Tuesday, October 15, 2019

Michael Jackson Documentary 'Leaving Neverland'

Leaving Neverland is a two-part documentary exploring the separate but parallel experiences of two young boys, James Safechuck, at age 10, and Wade Robson, at age 7, both of whom were befriended by Michael Jackson.
Through gut-wrenching interviews with Safechuck, now 40, and Robson, now 36, as well as their mothers, wives and siblings, the film crafts a portrait of sustained abuse, exploring the complicated feelings that led both men to confront their experiences after both had a young son of his own.
Produced and directed by Dan Reed (HBO’s Emmy-nominated Three Days of Terror: The Charlie Hebdo Attacks and Terror at the Mall), the documentary recently had its world premiere in the Special Events section at the 2019 Sundance Film Festival.
Leaving Neverland was produced and directed by Dan Reed; film editor, Jules Cornell; assistant producer, Marguerite Gaudin; cinematographer, Dan Reed; composer, Chad Hobson; music producer, Steve McLaughlin. For HBO Documentary Films: executive producers, Nancy Abraham and Lisa Heller. For Channel 4: commissioning editors, Daniel Pearl, Tom Porter and Dorothy Byrne.

What’s the plot of Leaving Neverland?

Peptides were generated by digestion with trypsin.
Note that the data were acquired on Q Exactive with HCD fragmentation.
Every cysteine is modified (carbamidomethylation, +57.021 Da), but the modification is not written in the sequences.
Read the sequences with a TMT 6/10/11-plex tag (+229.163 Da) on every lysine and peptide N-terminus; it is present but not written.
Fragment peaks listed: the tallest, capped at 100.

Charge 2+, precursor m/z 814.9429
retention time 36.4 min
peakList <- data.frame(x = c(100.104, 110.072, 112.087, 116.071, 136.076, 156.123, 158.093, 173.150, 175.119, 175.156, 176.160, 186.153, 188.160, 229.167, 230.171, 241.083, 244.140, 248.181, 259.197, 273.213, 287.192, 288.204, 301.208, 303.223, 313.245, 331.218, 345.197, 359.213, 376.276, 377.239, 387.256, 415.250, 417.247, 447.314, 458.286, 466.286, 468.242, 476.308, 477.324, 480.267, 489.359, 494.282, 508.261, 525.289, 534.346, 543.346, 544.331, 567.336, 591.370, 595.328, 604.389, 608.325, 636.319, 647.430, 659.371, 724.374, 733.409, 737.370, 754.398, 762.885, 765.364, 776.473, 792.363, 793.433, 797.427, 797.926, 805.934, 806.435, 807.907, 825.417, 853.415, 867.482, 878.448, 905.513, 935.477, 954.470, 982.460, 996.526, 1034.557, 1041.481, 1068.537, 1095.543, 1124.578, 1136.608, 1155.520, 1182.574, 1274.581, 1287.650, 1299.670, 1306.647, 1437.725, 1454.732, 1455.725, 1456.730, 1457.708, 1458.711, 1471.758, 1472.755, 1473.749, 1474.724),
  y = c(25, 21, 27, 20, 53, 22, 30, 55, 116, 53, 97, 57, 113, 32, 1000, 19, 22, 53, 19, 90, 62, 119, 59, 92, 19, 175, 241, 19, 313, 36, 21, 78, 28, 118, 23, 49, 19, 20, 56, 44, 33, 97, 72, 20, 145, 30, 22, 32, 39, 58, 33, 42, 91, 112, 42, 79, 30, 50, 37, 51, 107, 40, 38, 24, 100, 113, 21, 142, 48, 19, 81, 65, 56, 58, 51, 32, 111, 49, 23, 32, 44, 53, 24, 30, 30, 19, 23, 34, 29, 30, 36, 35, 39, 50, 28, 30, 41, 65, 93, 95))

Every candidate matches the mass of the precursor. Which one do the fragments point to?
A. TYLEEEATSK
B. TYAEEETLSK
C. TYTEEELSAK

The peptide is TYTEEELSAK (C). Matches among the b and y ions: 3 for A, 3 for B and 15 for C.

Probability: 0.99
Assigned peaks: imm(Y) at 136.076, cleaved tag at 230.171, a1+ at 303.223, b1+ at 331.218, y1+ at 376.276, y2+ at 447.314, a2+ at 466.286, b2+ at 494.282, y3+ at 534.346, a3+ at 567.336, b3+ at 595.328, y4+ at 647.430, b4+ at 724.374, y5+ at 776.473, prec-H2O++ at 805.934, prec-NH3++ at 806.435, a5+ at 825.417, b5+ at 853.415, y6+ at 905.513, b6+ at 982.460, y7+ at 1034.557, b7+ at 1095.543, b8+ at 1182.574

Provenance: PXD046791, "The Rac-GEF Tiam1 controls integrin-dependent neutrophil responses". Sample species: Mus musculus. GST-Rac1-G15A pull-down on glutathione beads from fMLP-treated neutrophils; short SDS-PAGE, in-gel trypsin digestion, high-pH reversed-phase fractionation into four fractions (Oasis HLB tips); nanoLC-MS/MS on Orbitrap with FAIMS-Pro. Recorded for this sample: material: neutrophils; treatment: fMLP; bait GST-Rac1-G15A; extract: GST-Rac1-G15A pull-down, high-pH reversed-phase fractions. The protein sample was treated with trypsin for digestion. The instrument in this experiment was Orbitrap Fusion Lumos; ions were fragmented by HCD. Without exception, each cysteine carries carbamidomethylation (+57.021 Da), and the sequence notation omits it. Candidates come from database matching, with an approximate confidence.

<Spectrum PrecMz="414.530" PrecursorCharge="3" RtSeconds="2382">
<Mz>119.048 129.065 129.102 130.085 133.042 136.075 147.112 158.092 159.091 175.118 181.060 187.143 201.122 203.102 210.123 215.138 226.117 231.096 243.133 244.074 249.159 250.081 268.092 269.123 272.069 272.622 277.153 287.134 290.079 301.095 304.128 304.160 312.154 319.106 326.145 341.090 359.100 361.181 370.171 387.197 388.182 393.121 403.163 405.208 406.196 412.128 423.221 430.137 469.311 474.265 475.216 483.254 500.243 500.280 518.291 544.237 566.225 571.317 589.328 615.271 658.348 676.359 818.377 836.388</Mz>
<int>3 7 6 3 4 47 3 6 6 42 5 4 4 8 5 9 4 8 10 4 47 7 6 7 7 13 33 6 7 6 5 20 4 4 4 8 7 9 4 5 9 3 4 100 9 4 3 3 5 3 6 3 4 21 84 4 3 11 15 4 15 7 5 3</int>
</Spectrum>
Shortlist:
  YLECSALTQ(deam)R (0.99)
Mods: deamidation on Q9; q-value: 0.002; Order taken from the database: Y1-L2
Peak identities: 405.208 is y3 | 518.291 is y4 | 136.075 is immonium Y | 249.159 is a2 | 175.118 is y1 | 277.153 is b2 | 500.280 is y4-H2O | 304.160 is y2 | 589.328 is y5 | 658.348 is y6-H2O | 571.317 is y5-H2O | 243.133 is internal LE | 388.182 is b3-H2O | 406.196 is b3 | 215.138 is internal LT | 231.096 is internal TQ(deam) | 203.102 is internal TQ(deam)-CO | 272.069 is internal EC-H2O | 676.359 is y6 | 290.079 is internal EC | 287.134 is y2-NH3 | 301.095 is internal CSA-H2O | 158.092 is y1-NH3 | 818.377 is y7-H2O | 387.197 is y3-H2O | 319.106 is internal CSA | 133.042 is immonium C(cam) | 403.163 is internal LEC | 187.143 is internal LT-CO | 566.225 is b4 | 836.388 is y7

Warning: this article contains graphic content
In a synopsis for the documentary, British filmmaker Dan Reed says that “through gut-wrenching interviews with the now-adult men and their families, Leaving Neverland crafts a portrait of sustained exploitation and deception.”
In 1993, Jackson was first accused of sexual abuse by the family of 13-year-old Jordy Chandler. The case was settled outside of court, and no criminal charges were filed.
A decade later, in 2005, he was found Not Guilty by a jury in regards to allegations of sexual abuse of another 13-year-old, Gavin Arvizo.
The documentary features sexual abuse allegations against Jackson from Wade Robson and James Safechuck, who are both now in their 30s. They both make separate claims that the star molested them when they were children in the 1990s.
Wade Robson, a witness for Jackson in the 2005 child abuse trial in which the singer was acquitted, now claims that he lied under oath and that after two “nervous breakdowns” and the birth of his child, he decided to open up to his therapist.
“It was just pain and disgust and anger, the idea something like that could happen to my son,” Robson says. In 2013, he filed a lawsuit against Jackson’s estate, but a court dismissed the claim, saying he’d waited too long to file the complaint.
In the documentary, Robson claims that the abuse started when he was seven years old, two years after he first met Jackson. He goes on to allege that Michael Jackson attempted to anally penetrate him when he was 14-year-old. Robson then says that Jackson ordered him to throw away his “bloody” underwear.
James Safechuck, meanwhile, says that Jackson bought him several pieces of jewellery as a child – an interest of his – and even conducted a “mock wedding” ceremony between the pair. He also alleges that there were several rooms in Jackson’s Neverland ranch that were used to molest him, including “locked” boxes which featured one-way glass. Safechuck also alleges that the pair practiced several “drills” to redress quickly in case interrupted.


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